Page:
By Theresa Hitchens,
Published by Breaking Defense, 25 October 2022
Image: A U.S. Air Force E-8C Joint Surveillance Target Attack Radar System (JSTARS) pulls away from a U.S. Air Force KC-135 Stratotanker after completing aerial refueling over the U.S. Central Command area of responsibility Oct. 5, 2020. (U.S. Air Force photo by Senior Airman Duncan C. Bevan)
After an analysis of literally thousands of options, Space Force’s Gen. DT Thompson said, “in the end [there was] a consensus opinion inside the Department of Defense and the [Intelligence Community] on how we should proceed.”
WASHINGTON — The Defense Department and the Intelligence Community have reached a “consensus opinion” on how to parcel out responsibility for tracking moving targets on the ground from space, Space Force vice chief Gen. DT Thompson said today.
While avoiding any specifics, Thompson told the Mitchell Institute’s Spacepower Security Forum that the agreement came as a result of the Space Warfighting Analysis Center’s analysis of alternatives on how space-based ground moving target indicators might replace the Air Force’s aging E-8C JSTARS that provides targeting data to other platforms. That assessment was completed in September, with participation by the National Reconnaissance Office.
“It has been an important set of analyses,” he said of the SWAC study. “[I]t brought in a whole host of people. It brought in the services, it brought in the combatant commands, it brought in the NRO and others, and no kidding, as objectively and clear-eyed as we could, laid out tens of thousands of options in terms of what we could use. And the other thing I’ll say is I think it was pretty clear in the end [there was] a consensus opinion inside the Department of Defense and the IC on how we should proceed.”
And that agreement will be reflected in the Defense Department’s fiscal year 2024 budget request, he told Breaking Defense on the margins of the meeting — noting that Air Force Secretary Frank Kendall’s inclusion of the need for improved ground (as well as air) moving target indication (GMTI) among his seven “operational imperatives” released in March helped to pull the two sides together.
“Keep a very close eye on the numbers,” he said.
Interestingly, Kendall in July said that he and NRO Director Chris Scolese had worked out an informal agreement “to get the operational support” the Defense Department needs from space-based ISR, while at the same time fulfilling the spy satellite agency’s other priorities for providing intelligence to the president and senior government leaders — and suggesting that this could include co-funding some projects.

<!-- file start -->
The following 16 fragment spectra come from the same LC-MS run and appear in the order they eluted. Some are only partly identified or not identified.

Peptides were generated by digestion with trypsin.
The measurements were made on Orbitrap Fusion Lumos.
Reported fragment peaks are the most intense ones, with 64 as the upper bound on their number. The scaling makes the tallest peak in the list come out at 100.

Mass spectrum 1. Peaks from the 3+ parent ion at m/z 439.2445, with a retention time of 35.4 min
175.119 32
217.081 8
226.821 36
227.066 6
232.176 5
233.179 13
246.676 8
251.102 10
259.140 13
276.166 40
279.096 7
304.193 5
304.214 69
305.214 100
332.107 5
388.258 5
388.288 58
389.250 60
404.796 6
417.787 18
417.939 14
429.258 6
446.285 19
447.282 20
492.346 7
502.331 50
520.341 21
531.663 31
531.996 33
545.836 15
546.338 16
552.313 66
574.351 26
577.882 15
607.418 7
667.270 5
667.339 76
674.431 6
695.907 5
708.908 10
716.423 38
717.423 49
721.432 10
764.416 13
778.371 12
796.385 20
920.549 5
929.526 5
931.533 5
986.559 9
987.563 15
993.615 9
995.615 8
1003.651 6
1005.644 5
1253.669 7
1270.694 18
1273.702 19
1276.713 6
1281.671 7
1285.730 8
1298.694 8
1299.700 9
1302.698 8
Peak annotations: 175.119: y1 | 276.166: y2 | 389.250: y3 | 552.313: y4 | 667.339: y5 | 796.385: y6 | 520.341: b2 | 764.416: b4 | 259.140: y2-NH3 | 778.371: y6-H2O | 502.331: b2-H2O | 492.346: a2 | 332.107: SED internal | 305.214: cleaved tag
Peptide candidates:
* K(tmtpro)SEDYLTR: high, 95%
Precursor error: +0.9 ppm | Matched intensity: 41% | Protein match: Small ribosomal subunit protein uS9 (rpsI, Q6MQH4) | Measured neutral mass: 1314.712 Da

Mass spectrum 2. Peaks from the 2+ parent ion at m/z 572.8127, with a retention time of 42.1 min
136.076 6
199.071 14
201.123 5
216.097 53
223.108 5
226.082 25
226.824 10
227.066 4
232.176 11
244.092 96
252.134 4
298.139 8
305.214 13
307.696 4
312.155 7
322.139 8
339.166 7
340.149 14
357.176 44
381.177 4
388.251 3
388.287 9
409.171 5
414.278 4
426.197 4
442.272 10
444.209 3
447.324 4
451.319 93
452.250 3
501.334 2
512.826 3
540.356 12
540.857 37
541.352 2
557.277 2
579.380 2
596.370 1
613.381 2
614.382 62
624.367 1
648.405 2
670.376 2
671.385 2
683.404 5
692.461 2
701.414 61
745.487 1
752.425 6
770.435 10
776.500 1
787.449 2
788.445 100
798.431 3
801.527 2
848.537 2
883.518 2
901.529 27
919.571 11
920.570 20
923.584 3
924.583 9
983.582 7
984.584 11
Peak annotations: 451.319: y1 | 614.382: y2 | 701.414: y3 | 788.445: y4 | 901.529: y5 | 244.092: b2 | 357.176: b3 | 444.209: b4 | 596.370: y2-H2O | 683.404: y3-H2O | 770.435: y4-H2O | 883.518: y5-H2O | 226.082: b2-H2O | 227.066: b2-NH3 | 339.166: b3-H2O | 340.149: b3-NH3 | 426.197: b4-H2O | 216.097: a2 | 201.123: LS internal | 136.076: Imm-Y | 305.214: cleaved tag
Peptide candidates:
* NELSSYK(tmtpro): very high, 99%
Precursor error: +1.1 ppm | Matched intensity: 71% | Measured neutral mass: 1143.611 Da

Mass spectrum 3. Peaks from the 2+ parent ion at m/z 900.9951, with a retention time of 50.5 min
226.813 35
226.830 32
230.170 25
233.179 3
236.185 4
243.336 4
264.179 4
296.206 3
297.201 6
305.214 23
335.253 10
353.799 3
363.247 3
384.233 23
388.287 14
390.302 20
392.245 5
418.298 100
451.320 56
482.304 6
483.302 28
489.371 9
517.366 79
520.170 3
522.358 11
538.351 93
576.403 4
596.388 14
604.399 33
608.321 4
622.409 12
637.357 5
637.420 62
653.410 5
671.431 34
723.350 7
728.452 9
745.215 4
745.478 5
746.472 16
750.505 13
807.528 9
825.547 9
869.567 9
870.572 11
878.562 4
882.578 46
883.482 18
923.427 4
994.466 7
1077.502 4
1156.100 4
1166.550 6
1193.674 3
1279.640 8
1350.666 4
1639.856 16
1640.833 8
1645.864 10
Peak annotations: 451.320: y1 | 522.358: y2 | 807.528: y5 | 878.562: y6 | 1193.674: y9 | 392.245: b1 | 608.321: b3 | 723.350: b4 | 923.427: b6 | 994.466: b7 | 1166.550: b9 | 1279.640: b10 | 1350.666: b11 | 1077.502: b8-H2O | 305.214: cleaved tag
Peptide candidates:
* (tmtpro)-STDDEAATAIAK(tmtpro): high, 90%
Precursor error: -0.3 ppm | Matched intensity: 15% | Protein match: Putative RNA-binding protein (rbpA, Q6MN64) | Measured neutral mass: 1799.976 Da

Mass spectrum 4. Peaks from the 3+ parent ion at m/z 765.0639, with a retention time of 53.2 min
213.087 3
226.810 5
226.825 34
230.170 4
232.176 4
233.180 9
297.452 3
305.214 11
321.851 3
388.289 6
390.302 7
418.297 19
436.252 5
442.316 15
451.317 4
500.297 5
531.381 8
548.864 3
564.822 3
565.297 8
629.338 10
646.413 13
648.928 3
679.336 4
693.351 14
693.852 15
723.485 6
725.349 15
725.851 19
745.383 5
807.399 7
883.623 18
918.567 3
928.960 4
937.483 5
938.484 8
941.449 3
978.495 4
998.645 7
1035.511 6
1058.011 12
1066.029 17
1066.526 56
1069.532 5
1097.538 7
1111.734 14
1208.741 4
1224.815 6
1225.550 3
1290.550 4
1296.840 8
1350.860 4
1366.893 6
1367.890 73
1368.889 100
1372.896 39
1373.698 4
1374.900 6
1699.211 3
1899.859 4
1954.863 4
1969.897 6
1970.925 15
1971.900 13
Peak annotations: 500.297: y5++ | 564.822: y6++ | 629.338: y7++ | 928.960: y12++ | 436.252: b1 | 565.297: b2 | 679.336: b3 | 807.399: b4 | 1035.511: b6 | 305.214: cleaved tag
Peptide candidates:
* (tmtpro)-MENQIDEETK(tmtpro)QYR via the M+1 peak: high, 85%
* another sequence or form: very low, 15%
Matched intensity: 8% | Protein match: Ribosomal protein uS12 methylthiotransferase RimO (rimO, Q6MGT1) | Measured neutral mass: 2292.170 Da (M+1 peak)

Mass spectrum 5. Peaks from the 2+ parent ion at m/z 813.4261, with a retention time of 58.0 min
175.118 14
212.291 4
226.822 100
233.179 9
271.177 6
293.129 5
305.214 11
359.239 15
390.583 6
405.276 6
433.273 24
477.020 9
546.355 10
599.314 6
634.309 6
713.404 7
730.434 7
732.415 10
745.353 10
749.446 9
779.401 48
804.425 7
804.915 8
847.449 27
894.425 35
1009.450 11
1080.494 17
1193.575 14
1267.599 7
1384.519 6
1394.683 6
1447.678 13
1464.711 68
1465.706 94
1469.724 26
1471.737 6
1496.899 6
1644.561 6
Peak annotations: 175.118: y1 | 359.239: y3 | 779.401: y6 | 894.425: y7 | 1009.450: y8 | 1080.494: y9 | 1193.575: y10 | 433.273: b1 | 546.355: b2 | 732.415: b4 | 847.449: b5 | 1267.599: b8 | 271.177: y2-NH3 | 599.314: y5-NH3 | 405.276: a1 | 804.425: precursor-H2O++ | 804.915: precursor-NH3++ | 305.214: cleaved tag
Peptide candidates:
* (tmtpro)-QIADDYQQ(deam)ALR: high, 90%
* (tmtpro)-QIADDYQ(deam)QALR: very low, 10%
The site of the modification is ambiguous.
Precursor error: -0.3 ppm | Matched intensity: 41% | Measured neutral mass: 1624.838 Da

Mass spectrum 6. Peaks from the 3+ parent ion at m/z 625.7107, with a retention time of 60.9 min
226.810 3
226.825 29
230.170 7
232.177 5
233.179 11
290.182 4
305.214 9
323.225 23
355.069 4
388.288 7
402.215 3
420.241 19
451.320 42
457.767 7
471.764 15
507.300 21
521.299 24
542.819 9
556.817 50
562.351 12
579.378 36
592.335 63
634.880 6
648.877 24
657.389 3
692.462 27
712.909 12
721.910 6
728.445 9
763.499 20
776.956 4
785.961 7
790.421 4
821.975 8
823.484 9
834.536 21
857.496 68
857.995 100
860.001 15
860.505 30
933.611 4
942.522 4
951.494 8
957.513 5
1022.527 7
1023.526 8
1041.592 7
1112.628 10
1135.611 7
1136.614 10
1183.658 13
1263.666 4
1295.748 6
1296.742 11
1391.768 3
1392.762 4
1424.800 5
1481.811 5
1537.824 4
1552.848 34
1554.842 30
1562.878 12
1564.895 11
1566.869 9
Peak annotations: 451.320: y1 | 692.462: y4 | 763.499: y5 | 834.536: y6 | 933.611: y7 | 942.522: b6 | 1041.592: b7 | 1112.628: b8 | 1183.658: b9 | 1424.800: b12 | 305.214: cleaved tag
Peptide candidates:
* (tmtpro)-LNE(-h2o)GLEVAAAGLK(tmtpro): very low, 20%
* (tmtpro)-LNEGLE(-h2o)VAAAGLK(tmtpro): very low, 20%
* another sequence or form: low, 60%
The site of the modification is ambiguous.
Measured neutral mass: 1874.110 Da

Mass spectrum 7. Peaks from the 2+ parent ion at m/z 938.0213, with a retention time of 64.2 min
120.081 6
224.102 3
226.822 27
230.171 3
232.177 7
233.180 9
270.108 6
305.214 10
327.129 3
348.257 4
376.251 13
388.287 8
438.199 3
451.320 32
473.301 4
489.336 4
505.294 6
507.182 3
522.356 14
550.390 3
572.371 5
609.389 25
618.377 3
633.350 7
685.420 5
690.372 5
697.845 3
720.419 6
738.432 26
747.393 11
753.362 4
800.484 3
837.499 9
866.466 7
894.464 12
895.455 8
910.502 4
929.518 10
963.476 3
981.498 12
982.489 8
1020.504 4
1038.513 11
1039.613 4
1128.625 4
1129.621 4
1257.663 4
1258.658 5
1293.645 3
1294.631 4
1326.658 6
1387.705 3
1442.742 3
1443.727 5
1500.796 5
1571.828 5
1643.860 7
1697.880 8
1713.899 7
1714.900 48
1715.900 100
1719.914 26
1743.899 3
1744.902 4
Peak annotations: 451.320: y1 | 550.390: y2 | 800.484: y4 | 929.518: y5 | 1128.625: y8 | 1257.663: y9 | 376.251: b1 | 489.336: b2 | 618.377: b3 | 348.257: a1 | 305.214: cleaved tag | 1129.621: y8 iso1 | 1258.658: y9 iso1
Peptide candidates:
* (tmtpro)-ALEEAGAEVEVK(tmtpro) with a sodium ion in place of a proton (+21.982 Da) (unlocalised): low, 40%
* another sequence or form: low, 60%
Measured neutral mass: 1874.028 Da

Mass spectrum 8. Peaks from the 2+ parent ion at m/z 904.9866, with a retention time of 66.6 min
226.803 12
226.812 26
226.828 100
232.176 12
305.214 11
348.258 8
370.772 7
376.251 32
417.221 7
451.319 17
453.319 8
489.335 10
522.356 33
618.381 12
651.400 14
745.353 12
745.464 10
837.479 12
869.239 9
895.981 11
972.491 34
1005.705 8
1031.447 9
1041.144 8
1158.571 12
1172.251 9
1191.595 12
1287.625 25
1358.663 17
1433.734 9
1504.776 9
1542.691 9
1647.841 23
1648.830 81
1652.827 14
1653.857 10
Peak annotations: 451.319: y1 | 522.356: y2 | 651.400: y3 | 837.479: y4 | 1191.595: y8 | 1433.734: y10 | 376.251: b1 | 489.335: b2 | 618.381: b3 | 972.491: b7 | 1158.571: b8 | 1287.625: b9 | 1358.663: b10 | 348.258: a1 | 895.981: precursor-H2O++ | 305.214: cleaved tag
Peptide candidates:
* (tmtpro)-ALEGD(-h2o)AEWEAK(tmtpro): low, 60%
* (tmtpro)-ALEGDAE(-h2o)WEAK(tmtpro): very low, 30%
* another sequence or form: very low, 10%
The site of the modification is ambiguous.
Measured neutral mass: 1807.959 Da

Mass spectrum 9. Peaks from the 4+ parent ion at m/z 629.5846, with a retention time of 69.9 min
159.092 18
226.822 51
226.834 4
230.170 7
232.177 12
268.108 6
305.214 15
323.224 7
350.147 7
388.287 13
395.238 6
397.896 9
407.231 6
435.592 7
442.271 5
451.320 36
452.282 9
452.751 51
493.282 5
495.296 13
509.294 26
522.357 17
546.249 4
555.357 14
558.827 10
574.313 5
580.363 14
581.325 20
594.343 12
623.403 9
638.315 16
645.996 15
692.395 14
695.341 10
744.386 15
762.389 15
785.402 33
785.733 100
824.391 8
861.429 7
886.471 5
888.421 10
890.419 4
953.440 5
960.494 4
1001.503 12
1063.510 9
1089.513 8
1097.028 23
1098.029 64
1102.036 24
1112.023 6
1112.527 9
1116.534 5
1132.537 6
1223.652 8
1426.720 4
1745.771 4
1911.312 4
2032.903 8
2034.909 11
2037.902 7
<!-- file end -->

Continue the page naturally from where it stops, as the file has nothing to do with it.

The question of responsibility for acquiring satellites equipped GMTI sensors is the tip of the iceberg in a long-running debate over whether the Space Force should take over the lead from the NRO in providing warfighters what DoD calls tactical intelligence, surveillance and reconnaissance (ISR).
Raymond last May revealed that the Space Force had a classified effort underway to develop a space-based GMTI. The revelation sparked concerns within Congress, as well as the Government Accountability Office, about the potential for duplication with other service efforts and those of the National Reconnaissance Office, since the NRO is currently responsible for providing all ISR data from space via both its own and commercially operated remote sensing satellites.
GMTI radars use a pulsing technique to discriminate moving targets, such as enemy tanks and mobile missile launchers, from stationary objects and clock their velocities based on their Doppler shift.
The debate as at times been contentious, with NRO officials even questioning whether there is a meaningful distinction between “tactical” and “strategic” ISR data.
But Thompson asserted that over the past few years, the Space Force and the NRO have been improving their relations.
“That partnership … is stronger than it’s ever been. It’s closer than it has ever been,” he said. “And I will tell you: continue to watch that space. You will see in the days, weeks and months to come evidence of a stronger working relationship and partnership between the United States Space Force and the National Reconnaissance Office.”
See: Original Article